Prolonged absorption of an injectable pharmaceutical form may be brought about by the inclusion of agents, such as aluminum monostearate and gelatin, which can delay absorption. For example, injectable depot forms can be made by forming microencapsule matrices of the therapeutic agent in biodegradable polymers such as polylactide-polyglycolide, poly(orthoesters) and poly(anhydrides). Depending upon the ratio of therapeutic agent to polymer and the nature of the particular polymer employed, the rate of drug release can be controlled. Depot injectable formulations can also be prepared by entrapping the therapeutic agents in liposomes or microemulsions which are compatible with body tissues. The injectable formulations may be sterilized, for example, by filtration through a bacterial-retaining filter or by incorporating sterilizing agents in the form of sterile solid compositions which can be dissolved or dispersed in sterile water or other sterile injectable media just prior to use.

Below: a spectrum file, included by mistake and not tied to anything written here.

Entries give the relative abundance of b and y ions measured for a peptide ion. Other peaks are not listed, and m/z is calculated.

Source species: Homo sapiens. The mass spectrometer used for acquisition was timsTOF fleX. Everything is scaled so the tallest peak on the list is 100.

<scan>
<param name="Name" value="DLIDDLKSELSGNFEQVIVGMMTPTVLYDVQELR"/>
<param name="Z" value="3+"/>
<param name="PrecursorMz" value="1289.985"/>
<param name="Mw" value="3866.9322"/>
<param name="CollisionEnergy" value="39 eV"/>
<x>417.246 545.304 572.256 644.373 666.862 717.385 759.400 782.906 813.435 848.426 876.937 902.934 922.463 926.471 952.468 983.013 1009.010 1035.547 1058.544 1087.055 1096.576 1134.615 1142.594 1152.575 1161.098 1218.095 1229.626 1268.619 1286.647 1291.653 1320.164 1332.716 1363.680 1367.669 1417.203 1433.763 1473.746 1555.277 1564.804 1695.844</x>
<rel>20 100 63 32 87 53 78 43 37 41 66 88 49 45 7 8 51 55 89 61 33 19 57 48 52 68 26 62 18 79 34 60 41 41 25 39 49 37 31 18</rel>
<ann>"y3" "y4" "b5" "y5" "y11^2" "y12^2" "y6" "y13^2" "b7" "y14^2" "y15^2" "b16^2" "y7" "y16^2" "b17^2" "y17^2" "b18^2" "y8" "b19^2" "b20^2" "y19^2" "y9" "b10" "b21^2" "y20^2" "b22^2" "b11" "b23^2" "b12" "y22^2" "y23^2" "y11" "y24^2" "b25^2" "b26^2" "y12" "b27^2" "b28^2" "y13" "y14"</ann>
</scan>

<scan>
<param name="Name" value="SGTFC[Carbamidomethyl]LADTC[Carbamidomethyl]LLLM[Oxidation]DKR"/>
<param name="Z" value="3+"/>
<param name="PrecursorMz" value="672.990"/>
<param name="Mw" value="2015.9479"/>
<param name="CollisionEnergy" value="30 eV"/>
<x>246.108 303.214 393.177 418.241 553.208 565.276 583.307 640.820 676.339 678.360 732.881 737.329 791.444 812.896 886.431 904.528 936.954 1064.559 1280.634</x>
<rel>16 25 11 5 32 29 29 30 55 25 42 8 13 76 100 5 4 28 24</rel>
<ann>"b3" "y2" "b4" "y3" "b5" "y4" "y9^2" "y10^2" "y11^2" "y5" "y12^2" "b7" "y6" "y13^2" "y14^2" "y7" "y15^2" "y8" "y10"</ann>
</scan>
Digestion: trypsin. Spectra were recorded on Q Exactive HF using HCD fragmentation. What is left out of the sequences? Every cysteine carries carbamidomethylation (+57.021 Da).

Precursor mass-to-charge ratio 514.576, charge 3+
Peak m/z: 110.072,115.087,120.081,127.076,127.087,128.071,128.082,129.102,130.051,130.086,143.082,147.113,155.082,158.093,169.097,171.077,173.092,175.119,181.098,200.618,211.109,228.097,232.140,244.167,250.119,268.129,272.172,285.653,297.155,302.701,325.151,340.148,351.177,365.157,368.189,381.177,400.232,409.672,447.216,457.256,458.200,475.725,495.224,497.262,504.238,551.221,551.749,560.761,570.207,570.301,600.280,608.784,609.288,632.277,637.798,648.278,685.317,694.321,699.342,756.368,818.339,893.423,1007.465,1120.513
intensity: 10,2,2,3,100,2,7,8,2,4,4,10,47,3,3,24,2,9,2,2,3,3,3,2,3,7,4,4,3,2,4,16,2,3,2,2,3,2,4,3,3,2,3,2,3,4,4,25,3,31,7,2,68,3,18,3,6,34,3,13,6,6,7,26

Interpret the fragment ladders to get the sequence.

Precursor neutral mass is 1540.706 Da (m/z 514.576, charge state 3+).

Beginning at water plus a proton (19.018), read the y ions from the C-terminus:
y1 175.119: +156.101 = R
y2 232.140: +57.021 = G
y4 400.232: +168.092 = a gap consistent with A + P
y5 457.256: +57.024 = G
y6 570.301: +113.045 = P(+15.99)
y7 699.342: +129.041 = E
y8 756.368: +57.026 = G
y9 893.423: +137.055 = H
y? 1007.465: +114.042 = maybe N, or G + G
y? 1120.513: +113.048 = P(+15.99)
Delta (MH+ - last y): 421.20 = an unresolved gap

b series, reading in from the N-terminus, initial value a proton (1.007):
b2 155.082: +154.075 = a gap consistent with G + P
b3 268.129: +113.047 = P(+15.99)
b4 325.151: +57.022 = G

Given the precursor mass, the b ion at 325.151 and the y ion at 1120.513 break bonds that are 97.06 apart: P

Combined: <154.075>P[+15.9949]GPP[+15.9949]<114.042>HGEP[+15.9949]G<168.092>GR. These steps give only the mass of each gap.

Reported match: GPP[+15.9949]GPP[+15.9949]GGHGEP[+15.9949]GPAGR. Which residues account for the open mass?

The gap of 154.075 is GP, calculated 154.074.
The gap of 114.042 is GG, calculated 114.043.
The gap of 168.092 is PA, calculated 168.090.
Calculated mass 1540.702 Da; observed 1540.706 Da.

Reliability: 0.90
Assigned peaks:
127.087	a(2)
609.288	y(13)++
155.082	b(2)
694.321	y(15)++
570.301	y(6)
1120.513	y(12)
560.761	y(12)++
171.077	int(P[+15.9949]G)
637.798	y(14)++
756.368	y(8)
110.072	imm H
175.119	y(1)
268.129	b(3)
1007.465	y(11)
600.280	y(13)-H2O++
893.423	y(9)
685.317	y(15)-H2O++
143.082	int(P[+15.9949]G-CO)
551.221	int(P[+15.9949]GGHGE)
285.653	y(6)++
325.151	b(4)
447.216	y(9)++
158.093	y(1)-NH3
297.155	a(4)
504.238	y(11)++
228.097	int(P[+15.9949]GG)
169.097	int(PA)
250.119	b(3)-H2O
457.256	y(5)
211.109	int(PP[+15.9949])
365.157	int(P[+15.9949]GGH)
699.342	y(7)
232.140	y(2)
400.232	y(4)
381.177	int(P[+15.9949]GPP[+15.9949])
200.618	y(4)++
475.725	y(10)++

In one embodiment, the therapeutic compositions of the present invention can include pharmaceutically acceptable salts of the components therein, e.g., those that may be derived from inorganic or organic acids. Pharmaceutically acceptable salts are well known in the art. For example, S. M. Berge, et al. describes pharmaceutically acceptable salts in detail in J. Pharmaceutical Sciences (1977) 66:1 et seq., which is incorporated herein by reference. Pharmaceutically acceptable salts include the acid addition salts (formed with the free amino groups of the polypeptide) that are formed with inorganic acids such as, for example, hydrochloric or phosphoric acids, or such organic acids as acetic, tartaric, mandelic and the like. Salts formed with the free carboxyl groups can also be derived from inorganic bases such as, for example, sodium, potassium, ammonium, calcium or ferric hydroxides, and such organic bases as isopropylamine, trimethylamine, 2-ethylamino ethanol, histidine, procaine and the like. The salts may be prepared in situ during the final isolation and purification of the compounds of the invention or separately by reacting a free base function with a suitable organic acid. Representative acid addition salts include, but are not limited to acetate, adipate, alginate, citrate, aspartate, benzoate, benzenesulfonate, bisulfate, butyrate, camphorate, camphorsulfonate, digluconate, glycerophosphate, hemisulfate, heptonoate, hexanoate, fumarate, hydrochloride, hydrobromide, hydroiodide, 2-hydroxymethanesulfonate (isethionate), lactate, maleate, methanesulfonate, nicotinate, 2-naphthalenesulfonate, oxalate, pamoate, pectinate, persulfate, 3-phenylpropionate, picrate, pivalate, propionate, succinate, tartate, thiocyanate, phosphate, glutamate, bicarbonate, p-toluenesulfonate and undecanoate. Also, the basic nitrogen-containing groups can be quaternized with such agents as lower alkyl halides such as methyl, ethyl, propyl, and butyl chlorides, bromides and iodides; dialkyl sulfates like dimethyl, diethyl, dibutyl, and diamyl sulfates; long chain halides such as decyl, lauryl, myristyl and stearyl chlorides, bromides and iodides; arylalkyl halides like benzyl and phenethyl bromides and others. Water or oil-soluble or dispersible products are thereby obtained. Examples of acids which may be employed to form pharmaceutically acceptable acid addition salts include such inorganic acids as hydrochloric acid, hydrobromic acid, sulphuric acid and phosphoric acid and such organic acids as oxalic acid, maleic acid, succinic acid and citric acid.